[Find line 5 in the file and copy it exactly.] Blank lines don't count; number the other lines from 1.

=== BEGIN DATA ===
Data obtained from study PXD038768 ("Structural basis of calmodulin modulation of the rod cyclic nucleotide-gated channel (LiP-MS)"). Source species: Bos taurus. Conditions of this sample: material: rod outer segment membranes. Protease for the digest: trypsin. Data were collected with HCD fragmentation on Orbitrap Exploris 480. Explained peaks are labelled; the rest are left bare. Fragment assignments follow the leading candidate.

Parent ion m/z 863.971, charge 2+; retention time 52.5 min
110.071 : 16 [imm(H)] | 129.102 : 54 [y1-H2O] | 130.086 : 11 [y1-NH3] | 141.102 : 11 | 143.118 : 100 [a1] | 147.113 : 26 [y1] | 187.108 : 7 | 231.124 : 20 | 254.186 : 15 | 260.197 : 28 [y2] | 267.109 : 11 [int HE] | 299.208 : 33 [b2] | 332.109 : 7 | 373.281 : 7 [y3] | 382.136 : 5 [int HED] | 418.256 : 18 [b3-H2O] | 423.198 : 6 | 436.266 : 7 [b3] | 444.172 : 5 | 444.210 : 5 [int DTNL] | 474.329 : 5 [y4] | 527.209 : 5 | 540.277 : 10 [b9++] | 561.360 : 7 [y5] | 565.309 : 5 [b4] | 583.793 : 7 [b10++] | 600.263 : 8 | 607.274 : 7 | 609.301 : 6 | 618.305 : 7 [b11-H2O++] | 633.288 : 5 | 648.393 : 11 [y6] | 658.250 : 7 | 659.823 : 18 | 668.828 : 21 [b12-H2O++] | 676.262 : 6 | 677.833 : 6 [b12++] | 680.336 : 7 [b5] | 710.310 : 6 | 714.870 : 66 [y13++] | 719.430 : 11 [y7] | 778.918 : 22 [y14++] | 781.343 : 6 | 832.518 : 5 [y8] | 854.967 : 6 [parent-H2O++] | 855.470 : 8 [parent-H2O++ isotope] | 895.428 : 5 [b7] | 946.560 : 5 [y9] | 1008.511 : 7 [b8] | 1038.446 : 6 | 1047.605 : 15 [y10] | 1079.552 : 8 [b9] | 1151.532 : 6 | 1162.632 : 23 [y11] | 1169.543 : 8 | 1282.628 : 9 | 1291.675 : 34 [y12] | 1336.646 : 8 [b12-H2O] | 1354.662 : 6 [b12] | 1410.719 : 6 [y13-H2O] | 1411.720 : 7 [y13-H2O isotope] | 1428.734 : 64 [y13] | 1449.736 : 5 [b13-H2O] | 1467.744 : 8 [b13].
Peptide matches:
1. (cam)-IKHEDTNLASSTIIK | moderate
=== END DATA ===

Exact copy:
1. (cam)-IKHEDTNLASSTIIK | moderate